The effect of stress and tissue fluid microenvironment on allogeneic chondrocytes in vivo and the immunological properties of engineered cartilage
Engineered implants derived from neonatal rabbit chondrocytes and collagen type I hydrogel, were loaded in dialyzer pockets and implanted in muscle and articular cavity of rabbits to simulate different stress and tissue fluid micro-environments. After 4 and 12 weeks, the expressions of main histocompatibility complex (MHC) molecules as well as the mixed lymphocyte chondrocytes reactions (MLChR) levels of the seeded cells were detected. The results indicated that with stress and synovial fluid microenvironment, the formation of chondroid tissue was prominently promoted in articular cavity. It gave the seeded chondrocytes lower and gradually decreasing levels of allogeneic lymphocytes activation, however, with the higher cell mortality, the MHC molecules expression, especially MHC-I were up-regulated obviously in early stage. These results are very different to those seen in muscle and prove that stress and tissue fluid micro-environments can greatly impact the differentiation and immunological properties of the engineered cartilage. From the perspective of avoiding severe rejection, to promote the formation of the matrix as fast and select scaffold with higher “isolation” ability may be meaningful. Furthermore, the suitably treated dialyzer pockets model can be used for the study of the differentiation and immunological properties of the tissue engineered cartilage.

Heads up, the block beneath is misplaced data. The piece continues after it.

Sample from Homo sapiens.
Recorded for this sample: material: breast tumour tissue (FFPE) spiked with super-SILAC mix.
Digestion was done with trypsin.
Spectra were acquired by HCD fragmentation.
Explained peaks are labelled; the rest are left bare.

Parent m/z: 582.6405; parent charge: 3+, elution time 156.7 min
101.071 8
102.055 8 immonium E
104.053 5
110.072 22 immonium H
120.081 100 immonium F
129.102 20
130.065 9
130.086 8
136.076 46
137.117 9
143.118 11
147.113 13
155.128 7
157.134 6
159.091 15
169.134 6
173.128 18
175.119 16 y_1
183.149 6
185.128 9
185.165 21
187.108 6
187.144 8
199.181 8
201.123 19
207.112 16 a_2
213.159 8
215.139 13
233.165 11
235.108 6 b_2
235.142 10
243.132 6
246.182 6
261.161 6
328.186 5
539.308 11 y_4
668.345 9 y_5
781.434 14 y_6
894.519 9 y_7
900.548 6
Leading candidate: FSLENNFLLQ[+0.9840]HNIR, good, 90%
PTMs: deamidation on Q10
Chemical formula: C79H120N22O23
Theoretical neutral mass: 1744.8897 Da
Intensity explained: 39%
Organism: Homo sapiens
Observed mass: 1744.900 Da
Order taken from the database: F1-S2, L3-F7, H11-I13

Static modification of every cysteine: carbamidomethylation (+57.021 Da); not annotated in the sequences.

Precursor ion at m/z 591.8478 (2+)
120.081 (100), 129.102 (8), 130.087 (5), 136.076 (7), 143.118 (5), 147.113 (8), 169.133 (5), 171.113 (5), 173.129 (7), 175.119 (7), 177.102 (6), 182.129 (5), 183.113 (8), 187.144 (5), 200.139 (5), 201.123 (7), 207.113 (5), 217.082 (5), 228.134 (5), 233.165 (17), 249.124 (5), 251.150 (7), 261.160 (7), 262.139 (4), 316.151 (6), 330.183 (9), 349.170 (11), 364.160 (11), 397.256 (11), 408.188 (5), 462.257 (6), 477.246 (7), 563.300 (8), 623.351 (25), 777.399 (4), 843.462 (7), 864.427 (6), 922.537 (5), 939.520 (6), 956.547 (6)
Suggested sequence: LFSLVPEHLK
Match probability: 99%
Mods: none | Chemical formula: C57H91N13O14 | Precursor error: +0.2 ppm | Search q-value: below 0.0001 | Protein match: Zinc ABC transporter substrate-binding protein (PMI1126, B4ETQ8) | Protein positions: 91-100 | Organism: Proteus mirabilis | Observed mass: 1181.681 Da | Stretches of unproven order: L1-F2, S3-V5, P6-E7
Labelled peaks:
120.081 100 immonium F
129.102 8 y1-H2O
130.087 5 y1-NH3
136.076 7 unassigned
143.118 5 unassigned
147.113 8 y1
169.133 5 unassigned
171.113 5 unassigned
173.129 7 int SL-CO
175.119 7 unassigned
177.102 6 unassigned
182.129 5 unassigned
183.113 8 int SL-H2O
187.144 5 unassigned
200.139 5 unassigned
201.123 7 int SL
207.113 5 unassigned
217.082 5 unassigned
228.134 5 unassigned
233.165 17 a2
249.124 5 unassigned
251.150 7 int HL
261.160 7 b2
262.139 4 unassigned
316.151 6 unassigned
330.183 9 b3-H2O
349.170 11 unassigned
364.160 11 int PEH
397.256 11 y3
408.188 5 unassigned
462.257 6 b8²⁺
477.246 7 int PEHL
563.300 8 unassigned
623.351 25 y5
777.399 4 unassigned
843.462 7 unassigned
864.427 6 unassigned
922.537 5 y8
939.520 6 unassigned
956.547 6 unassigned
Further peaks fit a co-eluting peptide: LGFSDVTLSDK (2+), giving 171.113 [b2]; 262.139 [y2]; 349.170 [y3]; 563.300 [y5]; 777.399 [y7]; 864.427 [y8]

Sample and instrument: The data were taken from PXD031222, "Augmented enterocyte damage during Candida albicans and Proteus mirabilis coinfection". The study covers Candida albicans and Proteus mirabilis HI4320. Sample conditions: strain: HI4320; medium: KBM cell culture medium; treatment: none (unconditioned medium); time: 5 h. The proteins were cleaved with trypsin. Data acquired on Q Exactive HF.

Journal: Biomaterials - Volume 32, Issue 26, September 2011, Pages 6017–6024